Cardiac muscle cell cytoskeletal protein 4.1: analysis of transcripts and subcellular location-relevance to membrane integrity, microstructure, and possible role in heart failure.

Taylor-Harris, Pamela M. and Keating, Lisa A. and Maggs, Alison M. and Phillips, Gareth W. and Birks, Emma J. and Franklin, Rodney C.G. and Yacoub, Magdi H. and Baines, Anthony J. and Pinder, Jennifer C. (2005) Cardiac muscle cell cytoskeletal protein 4.1: analysis of transcripts and subcellular location-relevance to membrane integrity, microstructure, and possible role in heart failure. Mammalian Genome , 16 (3). pp. 137-51. ISSN 0938-8990. (The full text of this publication is not available from this repository)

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Official URL
http://dx.doi.org/10.1007/s00335-004-2436-7

Abstract

The spectrin-based cytoskeleton assembly has emerged as a major player in heart functioning; however, cardiac protein 4.1, a key constituent, is uncharacterized. Protein 4.1 evolved to protect cell membranes against mechanical stresses and to organize membrane microstructure. 4.1 Proteins are multifunctional and, among other activities, link integral/signaling proteins on the plasma and internal membranes with the spectrin-based cytoskeleton. Four genes, EPB41, EPB41L1, EPB41L2, and EPB41L3 encode proteins 4.1R, 4.1N, 4.1G, and 4.1B, respectively. All are extensively spliced. Different isoforms are expressed according to tissue and developmental state, individual function being controlled through inclusion/exclusion of interactive domains. We have defined mouse and human cardiac 4.1 transcripts; other than 4. 1B in humans, all genes show activity. Cardiac transcripts constitutively include conserved FERM and C-terminal domains; both interact with membrane-bound signaling/transport/cell adhesion molecules. Variable splicing within and adjacent to the central spectrin/actin-binding domain enables regulation of cytoskeleton-binding activity. A novel heart-specific exon occurs in human 4.1G, but not in mouse. Immunofluorescence reveals 4.1 staining within mouse cardiomyocytes; thus, both at the plasma membrane and, interdigitated with sarcomeric myosin, across myofibrils in regions close to the sarcoplasmic reticulum. These are all regions to which spectrin locates. 4.1R in human heart shows similar distribution; however, there is limited plasma membrane staining. We conclude that cardiac 4.1s are highly regulated in their ability to crosslink plasma/integral cell membranes with the spectrin-actin cytoskeleton. We speculate that over the repetitive cycles of heart muscle contraction and relaxation, 4.1s are likely to locate, support, and coordinate functioning of key membrane-bound macromolecular assemblies.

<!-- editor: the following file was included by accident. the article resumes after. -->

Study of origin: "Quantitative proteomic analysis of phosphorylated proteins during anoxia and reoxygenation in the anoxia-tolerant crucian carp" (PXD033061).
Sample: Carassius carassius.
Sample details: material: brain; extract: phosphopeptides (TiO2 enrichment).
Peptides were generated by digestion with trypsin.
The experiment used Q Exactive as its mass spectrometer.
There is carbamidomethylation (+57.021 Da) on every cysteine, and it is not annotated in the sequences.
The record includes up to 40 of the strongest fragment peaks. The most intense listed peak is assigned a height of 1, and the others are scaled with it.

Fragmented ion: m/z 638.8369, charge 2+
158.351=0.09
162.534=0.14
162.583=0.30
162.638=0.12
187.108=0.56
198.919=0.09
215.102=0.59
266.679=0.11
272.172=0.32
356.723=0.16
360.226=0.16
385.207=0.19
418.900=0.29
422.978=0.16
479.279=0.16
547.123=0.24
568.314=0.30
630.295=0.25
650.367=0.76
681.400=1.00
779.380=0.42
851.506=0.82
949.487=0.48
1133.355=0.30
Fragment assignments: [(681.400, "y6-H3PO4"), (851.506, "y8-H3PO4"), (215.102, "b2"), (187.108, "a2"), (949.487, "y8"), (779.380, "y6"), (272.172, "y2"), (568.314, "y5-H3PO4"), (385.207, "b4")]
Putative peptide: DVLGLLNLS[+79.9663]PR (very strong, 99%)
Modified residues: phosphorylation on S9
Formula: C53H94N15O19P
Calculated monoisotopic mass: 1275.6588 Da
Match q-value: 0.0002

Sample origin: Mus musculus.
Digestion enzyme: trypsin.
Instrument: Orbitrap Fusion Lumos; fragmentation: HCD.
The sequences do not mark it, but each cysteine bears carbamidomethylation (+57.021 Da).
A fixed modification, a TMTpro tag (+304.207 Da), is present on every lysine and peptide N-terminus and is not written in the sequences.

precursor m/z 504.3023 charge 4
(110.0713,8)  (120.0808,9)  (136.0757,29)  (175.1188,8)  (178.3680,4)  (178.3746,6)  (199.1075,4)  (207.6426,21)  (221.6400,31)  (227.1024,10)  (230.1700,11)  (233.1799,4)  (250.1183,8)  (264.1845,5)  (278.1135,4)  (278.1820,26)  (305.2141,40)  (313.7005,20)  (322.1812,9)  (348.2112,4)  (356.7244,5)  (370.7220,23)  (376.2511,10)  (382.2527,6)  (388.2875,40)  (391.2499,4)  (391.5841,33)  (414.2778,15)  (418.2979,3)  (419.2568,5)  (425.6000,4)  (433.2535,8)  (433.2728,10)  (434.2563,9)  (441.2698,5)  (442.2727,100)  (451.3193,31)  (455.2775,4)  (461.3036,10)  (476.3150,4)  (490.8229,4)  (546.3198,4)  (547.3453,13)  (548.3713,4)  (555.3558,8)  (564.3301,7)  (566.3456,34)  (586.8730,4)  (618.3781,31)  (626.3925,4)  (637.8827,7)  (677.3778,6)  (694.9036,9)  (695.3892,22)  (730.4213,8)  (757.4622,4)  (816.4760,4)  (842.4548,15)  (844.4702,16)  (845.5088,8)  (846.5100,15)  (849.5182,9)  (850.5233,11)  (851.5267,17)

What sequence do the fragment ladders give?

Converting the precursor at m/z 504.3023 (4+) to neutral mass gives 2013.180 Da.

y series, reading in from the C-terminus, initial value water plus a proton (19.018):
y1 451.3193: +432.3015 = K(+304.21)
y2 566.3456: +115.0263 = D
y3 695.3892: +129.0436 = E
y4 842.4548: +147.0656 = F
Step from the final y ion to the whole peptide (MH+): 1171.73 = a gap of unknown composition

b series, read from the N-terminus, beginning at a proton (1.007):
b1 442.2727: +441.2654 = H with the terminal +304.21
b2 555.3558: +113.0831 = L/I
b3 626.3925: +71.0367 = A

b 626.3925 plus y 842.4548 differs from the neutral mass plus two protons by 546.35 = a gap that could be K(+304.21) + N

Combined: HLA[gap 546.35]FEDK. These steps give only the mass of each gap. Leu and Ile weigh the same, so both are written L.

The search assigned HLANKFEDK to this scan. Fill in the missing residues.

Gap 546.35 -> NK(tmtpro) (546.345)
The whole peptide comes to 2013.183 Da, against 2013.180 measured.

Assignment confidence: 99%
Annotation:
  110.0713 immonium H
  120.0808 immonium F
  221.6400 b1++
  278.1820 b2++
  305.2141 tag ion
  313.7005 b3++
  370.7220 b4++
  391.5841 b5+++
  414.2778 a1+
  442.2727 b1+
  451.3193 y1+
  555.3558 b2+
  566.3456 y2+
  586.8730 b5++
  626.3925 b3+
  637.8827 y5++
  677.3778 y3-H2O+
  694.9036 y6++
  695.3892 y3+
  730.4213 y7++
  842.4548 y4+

Item Type: Article
Subjects: Q Science > QH Natural history > QH301 Biology
Q Science > QP Physiology (Living systems) > QP506 Molecular biology
Divisions: Faculties > Science Technology and Medical Studies > School of Biosciences > Biomedical Research Group
Depositing User: Anthony Baines
Date Deposited: 11 Sep 2009 11:18
Last Modified: 15 Apr 2014 15:54
Resource URI: http://kar.kent.ac.uk/id/eprint/8619 (The current URI for this page, for reference purposes)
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